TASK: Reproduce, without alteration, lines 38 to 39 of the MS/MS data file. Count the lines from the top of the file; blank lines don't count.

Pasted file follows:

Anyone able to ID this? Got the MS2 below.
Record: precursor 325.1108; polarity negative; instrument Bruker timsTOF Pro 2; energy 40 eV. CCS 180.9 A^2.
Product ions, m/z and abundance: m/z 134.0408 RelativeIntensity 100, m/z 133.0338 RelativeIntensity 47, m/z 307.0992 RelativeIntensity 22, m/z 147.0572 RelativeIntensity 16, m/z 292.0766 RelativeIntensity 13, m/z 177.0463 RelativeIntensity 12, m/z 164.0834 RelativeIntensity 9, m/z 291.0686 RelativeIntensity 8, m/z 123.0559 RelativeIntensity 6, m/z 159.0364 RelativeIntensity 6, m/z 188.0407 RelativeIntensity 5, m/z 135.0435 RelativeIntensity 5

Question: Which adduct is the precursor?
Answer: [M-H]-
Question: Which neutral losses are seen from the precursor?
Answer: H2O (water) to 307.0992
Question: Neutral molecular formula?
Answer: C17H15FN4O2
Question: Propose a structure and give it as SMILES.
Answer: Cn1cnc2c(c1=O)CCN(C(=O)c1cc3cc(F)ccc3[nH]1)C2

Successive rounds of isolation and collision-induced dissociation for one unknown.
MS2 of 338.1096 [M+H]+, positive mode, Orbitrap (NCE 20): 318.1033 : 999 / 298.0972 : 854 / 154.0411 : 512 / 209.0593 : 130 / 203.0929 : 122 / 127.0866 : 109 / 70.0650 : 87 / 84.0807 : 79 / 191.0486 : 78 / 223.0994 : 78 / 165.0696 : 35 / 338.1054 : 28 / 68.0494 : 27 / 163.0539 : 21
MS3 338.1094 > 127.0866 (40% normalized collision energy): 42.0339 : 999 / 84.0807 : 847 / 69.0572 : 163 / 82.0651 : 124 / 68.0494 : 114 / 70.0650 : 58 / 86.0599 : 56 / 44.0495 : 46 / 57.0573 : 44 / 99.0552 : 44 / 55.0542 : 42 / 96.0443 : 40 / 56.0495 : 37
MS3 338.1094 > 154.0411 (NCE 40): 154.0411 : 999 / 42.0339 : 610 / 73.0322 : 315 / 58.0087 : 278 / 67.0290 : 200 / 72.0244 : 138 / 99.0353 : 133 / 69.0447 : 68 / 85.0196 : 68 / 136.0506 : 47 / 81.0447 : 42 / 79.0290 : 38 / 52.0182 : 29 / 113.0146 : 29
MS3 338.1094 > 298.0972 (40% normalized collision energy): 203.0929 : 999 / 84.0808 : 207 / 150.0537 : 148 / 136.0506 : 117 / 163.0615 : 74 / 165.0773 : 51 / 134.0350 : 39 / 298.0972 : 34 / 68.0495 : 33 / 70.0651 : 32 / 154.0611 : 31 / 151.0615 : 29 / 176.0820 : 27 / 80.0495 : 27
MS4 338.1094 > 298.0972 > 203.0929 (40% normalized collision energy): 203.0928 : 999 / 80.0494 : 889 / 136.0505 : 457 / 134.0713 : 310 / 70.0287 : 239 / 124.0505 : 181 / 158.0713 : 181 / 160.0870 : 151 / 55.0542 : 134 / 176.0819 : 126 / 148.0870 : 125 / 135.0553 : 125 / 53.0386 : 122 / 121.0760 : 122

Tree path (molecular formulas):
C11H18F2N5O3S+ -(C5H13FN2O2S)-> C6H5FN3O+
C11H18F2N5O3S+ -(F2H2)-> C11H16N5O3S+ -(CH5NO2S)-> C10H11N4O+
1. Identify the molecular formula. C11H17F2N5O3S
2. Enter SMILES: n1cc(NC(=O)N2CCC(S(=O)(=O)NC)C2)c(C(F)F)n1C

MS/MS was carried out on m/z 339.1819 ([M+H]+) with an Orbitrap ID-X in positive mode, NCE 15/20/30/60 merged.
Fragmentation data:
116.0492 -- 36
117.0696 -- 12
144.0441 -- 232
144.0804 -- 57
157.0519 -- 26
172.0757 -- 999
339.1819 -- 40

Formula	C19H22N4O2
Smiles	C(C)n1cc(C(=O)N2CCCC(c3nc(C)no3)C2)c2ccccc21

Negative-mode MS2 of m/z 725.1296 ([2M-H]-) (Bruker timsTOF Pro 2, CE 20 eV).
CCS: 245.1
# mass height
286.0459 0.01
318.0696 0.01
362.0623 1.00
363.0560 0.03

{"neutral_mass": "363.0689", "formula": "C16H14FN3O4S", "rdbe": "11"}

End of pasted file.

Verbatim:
318.0696 0.01
362.0623 1.00